13. user-6789598 | | #13

    Good question on the structural warranty. I do not have an answer, but will have to before we break ground. We are looking at concrete companies that have varied equipment and have asked that they conduct a site visit prior to giving a quote. We actually do have a consultant available to us. She started out in residential construction and now is a project manager for commercial projects. She stays busy, but is there for us when we need her. She set us off to research and educate ourselves on various aspects of the structure and to price out things that are reasonable at this stage. We just received preliminary plans on Friday, but have not sat down to speak to her, but am trying to anticipate some of the decisions that she is going to tell us we need to make; the big reason I subscribed to site. I do try to align myself with the those who have the expertise that I lack. Funny thing is that I retired from the military having had supervised GCs and building projects on the occasion, although this is nothing like that, I did learn a lot about managing sub contracting crews, but I did rely on the GC's technical experience heavily. Thank you for your comments.

  14. SwitchgrassFarmer | | #14

    Nina, one quick thing, check with your fire department on truck weight and access. That, and how your insurance company feels about same, may be informative.

    BTW, our neighbor across the road had to build a new bridge across a creek in order to construct his home. In the end the bridge was big enough for concrete trucks, Superior Walls, etc deliveries, but he did have to go through some hassle with DEP to get the crossing location approved. (Which may be part of what you are trying to avoid.)

  15. user-6789598 | | #15

    Andrew, The fire station did have to come out and verify that they could get their small truck across it. There is also the option of a temporary buttress during the construction period, but we would have to through the NY DEC, which the thought of makes my insides want to implode. It will cost more to get concrete and electric to the site, other services are not a problem. Just made contact with a concrete company, which has been told us by several builder to be the best in the area, not to mention our builder has worked with on several houses. Fitting them into the budget would really solve a lot, particular my concerns about concrete block.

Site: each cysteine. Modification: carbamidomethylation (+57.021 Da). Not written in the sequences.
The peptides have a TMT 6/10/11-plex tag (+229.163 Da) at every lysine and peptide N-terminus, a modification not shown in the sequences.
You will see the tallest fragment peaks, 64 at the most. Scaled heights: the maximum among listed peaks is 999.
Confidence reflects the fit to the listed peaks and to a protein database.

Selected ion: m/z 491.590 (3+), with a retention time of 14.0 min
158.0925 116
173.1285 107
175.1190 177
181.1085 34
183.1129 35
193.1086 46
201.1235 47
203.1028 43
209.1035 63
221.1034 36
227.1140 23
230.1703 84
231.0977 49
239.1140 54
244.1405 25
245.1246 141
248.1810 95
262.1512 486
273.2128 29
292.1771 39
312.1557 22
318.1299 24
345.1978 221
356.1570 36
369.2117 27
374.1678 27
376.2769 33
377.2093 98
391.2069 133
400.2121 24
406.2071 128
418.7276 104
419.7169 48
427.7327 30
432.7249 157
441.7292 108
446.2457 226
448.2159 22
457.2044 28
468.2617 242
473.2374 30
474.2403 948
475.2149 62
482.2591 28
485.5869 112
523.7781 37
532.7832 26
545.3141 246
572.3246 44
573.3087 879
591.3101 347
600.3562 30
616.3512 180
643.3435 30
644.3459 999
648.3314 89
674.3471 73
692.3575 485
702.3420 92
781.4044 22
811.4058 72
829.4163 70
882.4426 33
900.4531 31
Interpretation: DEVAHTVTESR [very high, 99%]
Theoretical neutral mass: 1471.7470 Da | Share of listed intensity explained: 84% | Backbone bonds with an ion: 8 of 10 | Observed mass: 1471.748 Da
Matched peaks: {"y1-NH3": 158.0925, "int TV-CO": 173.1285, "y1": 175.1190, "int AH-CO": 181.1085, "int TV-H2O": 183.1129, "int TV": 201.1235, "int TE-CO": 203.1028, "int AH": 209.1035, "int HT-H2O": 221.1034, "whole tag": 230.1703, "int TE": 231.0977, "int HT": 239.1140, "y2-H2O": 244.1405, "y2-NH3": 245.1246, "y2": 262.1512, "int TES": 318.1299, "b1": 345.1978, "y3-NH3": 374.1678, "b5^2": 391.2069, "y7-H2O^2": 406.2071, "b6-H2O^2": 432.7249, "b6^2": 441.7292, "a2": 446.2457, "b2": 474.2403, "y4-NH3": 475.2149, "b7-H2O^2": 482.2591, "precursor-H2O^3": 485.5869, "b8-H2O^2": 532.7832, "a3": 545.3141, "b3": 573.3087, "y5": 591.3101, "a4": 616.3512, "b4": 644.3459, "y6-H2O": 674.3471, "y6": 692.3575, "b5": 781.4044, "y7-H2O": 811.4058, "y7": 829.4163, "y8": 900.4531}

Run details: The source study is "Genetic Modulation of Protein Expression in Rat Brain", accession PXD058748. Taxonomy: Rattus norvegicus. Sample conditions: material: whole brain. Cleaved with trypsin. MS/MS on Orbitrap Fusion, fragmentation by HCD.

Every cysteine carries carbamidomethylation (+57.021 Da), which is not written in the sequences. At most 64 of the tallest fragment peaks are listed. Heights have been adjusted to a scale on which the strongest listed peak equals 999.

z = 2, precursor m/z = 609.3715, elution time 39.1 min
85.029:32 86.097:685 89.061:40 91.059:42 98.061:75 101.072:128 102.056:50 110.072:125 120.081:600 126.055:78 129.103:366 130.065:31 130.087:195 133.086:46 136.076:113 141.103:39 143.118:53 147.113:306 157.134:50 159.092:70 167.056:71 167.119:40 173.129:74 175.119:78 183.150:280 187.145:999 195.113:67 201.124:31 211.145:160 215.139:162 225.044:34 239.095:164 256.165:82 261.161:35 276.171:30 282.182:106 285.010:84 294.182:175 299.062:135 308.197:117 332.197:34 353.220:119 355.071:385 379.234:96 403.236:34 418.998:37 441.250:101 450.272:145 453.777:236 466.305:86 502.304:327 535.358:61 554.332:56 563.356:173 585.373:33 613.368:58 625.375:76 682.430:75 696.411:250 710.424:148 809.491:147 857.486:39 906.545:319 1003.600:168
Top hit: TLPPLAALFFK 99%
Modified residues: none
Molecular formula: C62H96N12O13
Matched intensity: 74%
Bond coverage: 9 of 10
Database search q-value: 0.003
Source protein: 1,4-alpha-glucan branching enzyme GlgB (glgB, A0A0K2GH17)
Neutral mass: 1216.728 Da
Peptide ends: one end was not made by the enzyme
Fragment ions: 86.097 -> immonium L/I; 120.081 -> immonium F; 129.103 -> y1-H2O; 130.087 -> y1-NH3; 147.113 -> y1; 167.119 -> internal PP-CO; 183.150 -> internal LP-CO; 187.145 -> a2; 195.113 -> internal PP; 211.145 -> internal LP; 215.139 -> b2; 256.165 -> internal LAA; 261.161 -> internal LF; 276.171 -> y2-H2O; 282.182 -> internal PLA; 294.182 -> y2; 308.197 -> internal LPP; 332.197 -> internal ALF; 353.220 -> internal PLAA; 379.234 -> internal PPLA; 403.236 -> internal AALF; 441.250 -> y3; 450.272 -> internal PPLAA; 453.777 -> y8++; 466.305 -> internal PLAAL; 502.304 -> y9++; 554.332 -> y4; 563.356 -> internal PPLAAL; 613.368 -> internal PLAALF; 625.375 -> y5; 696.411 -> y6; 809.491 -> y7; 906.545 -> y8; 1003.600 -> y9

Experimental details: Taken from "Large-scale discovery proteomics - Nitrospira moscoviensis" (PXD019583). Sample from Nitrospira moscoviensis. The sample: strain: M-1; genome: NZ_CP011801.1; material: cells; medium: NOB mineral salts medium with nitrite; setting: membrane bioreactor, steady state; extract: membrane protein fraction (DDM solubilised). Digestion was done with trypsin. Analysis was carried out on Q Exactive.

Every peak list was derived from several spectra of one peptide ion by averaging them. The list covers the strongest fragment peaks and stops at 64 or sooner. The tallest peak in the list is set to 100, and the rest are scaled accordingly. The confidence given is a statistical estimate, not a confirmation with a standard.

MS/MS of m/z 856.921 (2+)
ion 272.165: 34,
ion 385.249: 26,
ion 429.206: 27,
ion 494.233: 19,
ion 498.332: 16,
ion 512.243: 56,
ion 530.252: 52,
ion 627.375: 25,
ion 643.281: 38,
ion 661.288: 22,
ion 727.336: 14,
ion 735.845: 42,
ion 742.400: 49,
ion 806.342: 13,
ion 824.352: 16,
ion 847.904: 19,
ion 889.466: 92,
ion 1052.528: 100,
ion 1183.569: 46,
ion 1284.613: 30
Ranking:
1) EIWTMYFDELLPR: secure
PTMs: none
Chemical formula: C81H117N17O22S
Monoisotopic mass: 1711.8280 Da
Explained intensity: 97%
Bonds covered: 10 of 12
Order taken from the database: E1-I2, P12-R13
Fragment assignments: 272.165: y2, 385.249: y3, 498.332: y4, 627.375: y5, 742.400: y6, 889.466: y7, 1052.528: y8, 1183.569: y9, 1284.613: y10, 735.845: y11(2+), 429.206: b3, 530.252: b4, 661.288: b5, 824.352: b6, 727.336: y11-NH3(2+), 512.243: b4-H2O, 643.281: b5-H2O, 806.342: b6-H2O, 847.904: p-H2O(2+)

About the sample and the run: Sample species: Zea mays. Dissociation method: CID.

I read a post today about supplies of pre used rigid foam in the Syracuse area, which is not far. Anyone have additional thoughts on using pre used, and what a person would look for?

  16. SwitchgrassFarmer | | #16

    Nina, your project management skills are definitely coming in handy; good that you have the fire department aspect covered

    If you haven't done it already, I recommend you ask a separate question on Green Building Advisor about the pre-used / re-used foam. Think you will attract the right folks that way, and get great answers.

    Oh and when you ask the question you might consider describing what the foam will be used for, is it going under your basement slab for example. And likely someone will also ask what kind of home you plan on building, what climate zone (I think the Finger Lakes covers two), etc

  17. user-6789598 | | #17

    Thank you again Andrew; I really appreciate your feedback!!

  18. krom | | #18

    FWIW my vote is for poured walls.

    I've yet to see a block foundation in cny that doesn't have a at least one major crack, or need to be repointed. They may work in different climates but I wouldn't consider using one

  19. rocket190 | | #19

    Poured concrete walls for basements are far superior. A good block wall can work, but by the time you add the extra expenses of select granular backfill and more robust water proofing, you may as we'll go with a poured wall and get a stronger wall.

Log in or create an account to post an answer.


Recent Questions and Replies

  • |
  • |
  • |
  • |